“I think you’re right and, I look at it as I have been given a chance and permission to enjoy life and see life. I’m aiming for quality, not quantity. A lot of people plug through life and wait for retirement before they travel or get an animal. I’ve always wanted to do or have to see change. But I’ve just been given the hint that I don’t do that. So I will be able to achieve most of my dreams or my bucket list because I have been diagnosed with cancer. So when it comes to the end of the day, I probably will have a more exciting short life and permission to enjoy it, than the next person.
I went to Africa last year. The main reason, was to trek to see the mountain gorillas. I also spent time in an Elephant Orphanage. That was just pure heaven. I would have to say nearly the entire trip. I fell in love with Kenya and I think the entire trip was exhilarating. People were so kind and responsive to the situation, that I’ve got to do many things that I would never be allowed to do in Australia. Go horseback riding with rhinos, and other wild animals, even when I haven’t gotten on a horse for nearly 20 years back home. So that was the most amazing experience, meeting as many rhinos as I possibly could along the way.”
We talk here a lot about environmental connection, in that humans are only one species. And to be healthy, we need to connect to the environment and the other creatures in it. When you were over in Kenya, and you got to appreciate some baby animals what would undoubtedly be the worst day of their lives when their mothers are cruelly taken from them, how did you feel connected to them at that point, and how did that help your health?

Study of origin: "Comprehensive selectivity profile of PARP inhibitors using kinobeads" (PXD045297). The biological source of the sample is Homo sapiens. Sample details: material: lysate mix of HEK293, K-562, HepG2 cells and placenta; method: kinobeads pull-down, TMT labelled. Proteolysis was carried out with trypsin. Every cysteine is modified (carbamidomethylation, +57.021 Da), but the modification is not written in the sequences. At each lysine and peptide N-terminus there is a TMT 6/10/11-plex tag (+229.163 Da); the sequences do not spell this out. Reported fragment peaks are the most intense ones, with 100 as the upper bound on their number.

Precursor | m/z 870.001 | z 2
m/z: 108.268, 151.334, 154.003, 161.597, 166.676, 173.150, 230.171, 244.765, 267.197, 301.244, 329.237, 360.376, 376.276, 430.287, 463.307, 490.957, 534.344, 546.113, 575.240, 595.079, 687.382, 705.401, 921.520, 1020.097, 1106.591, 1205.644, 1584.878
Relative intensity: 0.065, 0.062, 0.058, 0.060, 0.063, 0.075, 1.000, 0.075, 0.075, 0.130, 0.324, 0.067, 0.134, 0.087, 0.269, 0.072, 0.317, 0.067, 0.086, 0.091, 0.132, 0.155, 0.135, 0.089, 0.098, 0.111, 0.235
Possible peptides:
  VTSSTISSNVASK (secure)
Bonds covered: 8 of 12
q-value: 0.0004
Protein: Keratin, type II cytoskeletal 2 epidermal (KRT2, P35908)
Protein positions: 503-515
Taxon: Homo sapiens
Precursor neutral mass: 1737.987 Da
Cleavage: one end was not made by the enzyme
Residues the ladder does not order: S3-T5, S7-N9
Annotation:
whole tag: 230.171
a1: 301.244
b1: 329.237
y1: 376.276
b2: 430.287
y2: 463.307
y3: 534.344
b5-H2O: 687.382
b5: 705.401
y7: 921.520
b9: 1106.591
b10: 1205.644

“I think they get on with life, or that they’ve had the worst time of their life. They’re still plodding forward and their story is so much worse than mine. And they can get along with life and not carry this baggage with them. They’ll have their own baggage, but at the end of the day, they’ll put one foot in front of another, you know, they’ll know that they don’t have a big family, but they get on with life. And that’s fantastic. They do it well.”
Now, some top tips here from our discussion for the listeners. The first thing is, it’s only cancer. It’s a name, a diagnosis, a label, but it’s not who the person is. The second would be to appreciate every day that you have, whether you get this diagnosis or not, live to your fullest potential and really embrace opportunities that come to you such as the animals doing in the orphanages.
The third thing is don’t make judgments on people. They may have a diagnosis but it’s not up to you to decide what they are or are not capable of. Is there anything else you would add to that? Sophie?
“I will say when people say something negative about cancer, I say, “but it gives me permission to live,” which means I live each day as my last. Try not to be angry. I know it’s easier said than done. But it all takes energy. At the end of the day, it’s mindfulness. But just give yourself permission to be happy and have fun.”
Thank you, Sophie. For now, everyone go forth and create your magical life.
In the next episode, we will be talking about nutritional choices which will include how to cater for fussy eaters in your family that also require a varied diet, and how to create balanced meals for everyone in your home.